Securing financial aid can be one of the most confusing processes. However, it really comes down to just a few simple concepts and strategies. What most students and parents don’t realize is that preparing to pay for college can begin as early as Freshman year. Here are a few tips about the process:
1. Sources of Aid. There are 3 sources of aid: Federal/State, Institutional, and Organizational.
- Federal/State: Both federal and state governments offer aid to eligible students.
- Institutional: Many colleges, especially private institutions, provide aid to their students.
- Organizational: Many companies and organizations provide scholarships for students.
2. Types of Aid. There are 3 types of aid: Grants/Scholarships, Loans, and Work Study.
- Grants/Scholarships: Do not need to be repaid.
- Loans: Must be repaid. Loans are available for both parents and students.
- Work Study: A program to help students earn money while in school.
- Note: Being awarded work study funds does not guarantee the student will secure a job, but does offer many more opportunities to do so.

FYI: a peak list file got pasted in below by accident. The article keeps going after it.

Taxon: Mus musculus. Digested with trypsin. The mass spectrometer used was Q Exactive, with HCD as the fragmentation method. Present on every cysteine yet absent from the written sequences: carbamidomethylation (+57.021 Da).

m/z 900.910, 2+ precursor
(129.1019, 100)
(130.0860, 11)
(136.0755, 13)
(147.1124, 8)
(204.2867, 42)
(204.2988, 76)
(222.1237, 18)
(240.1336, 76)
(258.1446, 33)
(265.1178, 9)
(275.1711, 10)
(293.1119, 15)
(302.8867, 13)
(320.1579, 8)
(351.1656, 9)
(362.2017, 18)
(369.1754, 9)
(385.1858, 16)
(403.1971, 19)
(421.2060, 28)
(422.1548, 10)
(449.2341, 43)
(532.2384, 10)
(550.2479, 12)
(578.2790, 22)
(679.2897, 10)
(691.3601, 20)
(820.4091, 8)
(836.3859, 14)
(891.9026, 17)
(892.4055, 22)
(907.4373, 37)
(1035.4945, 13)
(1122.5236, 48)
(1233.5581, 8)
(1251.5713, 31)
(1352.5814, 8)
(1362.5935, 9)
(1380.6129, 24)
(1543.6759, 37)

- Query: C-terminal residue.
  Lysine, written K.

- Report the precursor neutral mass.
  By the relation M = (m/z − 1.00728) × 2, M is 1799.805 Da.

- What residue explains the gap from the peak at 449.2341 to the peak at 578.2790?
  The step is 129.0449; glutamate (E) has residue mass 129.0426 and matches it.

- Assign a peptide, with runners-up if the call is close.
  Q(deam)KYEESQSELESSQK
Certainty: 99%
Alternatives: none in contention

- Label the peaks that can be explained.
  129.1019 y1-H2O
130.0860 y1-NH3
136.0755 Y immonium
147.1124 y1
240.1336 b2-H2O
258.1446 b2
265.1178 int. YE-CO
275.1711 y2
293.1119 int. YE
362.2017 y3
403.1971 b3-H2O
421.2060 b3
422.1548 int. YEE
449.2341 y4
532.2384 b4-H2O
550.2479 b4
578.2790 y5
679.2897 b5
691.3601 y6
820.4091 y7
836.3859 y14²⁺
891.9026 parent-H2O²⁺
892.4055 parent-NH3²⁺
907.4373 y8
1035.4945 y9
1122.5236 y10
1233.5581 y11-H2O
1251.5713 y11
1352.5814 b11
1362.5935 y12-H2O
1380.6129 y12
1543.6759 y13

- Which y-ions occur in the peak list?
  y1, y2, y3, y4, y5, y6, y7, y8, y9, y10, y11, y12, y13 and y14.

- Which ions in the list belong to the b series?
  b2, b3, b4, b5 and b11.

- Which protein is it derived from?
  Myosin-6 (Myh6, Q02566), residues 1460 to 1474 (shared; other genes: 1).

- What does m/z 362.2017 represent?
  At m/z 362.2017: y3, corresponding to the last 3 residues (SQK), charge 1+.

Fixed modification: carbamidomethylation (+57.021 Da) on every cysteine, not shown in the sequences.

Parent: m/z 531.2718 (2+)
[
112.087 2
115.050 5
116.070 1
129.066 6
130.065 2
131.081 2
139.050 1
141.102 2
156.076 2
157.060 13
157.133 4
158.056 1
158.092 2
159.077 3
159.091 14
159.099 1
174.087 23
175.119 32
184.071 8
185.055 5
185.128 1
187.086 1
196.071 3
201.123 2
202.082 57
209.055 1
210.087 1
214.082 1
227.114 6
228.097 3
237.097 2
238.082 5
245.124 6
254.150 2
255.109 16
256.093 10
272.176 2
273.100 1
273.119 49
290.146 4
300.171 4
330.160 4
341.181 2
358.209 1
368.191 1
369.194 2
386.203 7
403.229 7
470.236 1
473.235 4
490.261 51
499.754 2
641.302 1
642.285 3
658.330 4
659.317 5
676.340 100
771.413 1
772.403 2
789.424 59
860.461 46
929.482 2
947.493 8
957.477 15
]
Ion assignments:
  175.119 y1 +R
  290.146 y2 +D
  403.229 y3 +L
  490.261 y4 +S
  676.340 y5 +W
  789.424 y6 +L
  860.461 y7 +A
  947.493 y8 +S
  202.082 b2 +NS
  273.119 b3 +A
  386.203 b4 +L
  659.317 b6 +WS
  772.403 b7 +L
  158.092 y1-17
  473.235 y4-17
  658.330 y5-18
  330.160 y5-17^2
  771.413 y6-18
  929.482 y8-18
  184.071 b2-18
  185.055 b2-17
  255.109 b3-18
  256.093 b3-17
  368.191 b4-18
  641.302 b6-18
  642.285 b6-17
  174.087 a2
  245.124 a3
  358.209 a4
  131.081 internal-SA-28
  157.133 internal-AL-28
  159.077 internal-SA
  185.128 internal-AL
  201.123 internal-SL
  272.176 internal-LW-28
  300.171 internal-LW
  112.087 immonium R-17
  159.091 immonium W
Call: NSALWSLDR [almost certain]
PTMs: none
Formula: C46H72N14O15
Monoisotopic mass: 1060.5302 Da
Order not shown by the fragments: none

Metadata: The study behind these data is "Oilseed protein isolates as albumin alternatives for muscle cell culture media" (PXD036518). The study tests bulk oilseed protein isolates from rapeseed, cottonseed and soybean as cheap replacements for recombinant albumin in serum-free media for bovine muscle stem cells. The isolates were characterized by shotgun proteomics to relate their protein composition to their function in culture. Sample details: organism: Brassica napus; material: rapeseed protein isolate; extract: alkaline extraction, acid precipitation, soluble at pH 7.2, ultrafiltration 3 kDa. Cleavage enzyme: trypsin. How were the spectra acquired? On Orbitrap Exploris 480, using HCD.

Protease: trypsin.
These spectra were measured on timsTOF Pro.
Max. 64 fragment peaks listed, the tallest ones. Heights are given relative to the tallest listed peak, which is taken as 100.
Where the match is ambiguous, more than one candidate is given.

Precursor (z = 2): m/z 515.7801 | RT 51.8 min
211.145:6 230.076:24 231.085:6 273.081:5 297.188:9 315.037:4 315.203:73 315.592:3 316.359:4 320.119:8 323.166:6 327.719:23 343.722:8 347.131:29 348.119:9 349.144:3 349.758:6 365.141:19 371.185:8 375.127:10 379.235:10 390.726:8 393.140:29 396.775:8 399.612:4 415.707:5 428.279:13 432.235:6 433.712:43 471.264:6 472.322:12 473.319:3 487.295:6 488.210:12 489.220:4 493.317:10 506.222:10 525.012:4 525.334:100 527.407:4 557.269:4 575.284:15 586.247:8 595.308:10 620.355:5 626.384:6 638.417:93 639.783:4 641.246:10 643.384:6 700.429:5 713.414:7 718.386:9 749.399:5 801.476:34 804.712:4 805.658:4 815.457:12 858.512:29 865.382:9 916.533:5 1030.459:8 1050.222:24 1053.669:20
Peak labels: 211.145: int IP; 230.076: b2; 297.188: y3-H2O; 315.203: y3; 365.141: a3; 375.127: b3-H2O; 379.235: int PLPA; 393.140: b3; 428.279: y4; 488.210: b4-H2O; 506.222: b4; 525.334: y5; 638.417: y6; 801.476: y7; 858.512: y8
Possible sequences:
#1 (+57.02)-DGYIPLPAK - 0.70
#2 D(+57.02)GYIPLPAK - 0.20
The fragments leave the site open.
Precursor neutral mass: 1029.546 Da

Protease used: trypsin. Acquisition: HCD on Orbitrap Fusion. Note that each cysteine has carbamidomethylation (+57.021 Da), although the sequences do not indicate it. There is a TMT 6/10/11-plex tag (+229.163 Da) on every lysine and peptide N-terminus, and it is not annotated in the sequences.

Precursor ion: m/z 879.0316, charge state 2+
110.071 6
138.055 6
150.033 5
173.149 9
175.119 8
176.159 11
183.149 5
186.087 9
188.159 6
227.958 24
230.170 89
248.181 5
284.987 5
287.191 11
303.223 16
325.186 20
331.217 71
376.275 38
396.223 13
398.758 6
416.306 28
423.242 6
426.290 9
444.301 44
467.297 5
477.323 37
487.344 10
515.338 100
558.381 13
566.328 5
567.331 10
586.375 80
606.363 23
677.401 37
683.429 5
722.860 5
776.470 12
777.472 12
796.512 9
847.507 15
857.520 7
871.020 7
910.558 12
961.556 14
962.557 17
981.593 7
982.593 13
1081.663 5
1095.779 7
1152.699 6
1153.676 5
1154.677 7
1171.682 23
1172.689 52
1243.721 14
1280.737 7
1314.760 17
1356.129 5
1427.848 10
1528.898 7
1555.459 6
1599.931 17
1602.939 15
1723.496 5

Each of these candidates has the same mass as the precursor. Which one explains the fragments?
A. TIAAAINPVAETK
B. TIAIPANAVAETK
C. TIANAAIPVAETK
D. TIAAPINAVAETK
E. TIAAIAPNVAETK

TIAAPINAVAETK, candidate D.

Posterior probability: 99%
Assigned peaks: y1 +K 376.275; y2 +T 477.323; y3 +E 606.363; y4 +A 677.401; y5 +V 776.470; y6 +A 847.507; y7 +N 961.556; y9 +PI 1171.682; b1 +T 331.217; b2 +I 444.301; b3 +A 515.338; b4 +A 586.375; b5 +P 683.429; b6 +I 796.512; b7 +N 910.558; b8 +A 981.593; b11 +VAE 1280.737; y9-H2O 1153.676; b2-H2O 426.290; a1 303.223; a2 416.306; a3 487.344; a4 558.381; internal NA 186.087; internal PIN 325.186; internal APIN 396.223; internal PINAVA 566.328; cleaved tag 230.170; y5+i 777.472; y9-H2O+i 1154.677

3. The Process. There are really only a few steps to getting financial aid.
- FAFSA: Federal and state aid is determined through the FAFSA which can be submitted at www.fafsa.gov in the student’s senior year. Be sure to indicate interest in work study. Everyone should fill out the FAFSA regardless of desire or need for aid!
- Institutional Aid: Most schools consider students for aid based on their application alone. However, some will require a separate application for particular scholarships or require you to submit a CSS Profile, which is similar to the FAFSA.
- Scholarships: Search and apply for organizational scholarships regularly. You can find scholarships in the College & Career Center. Otherwise, ask the companies/organizations you or your parents are a part of. There are even some available for freshmen, sophomores, and juniors!
4. Wait. Once you’ve filled out the necessary applications, all you can do is wait. Once accepted, each college will send you a complete financial aid package outlining your federal/state and institutional aid, as well as your options for loans. It is only then that you can truly compare costs. Don’t worry too much about the types of grants/scholarships you are awarded. It’s the final amount that counts. Types of loans, however, will make a difference, but no need to worry about that yet. The financial aid office at the school you choose to attend will be able to walk you through everything.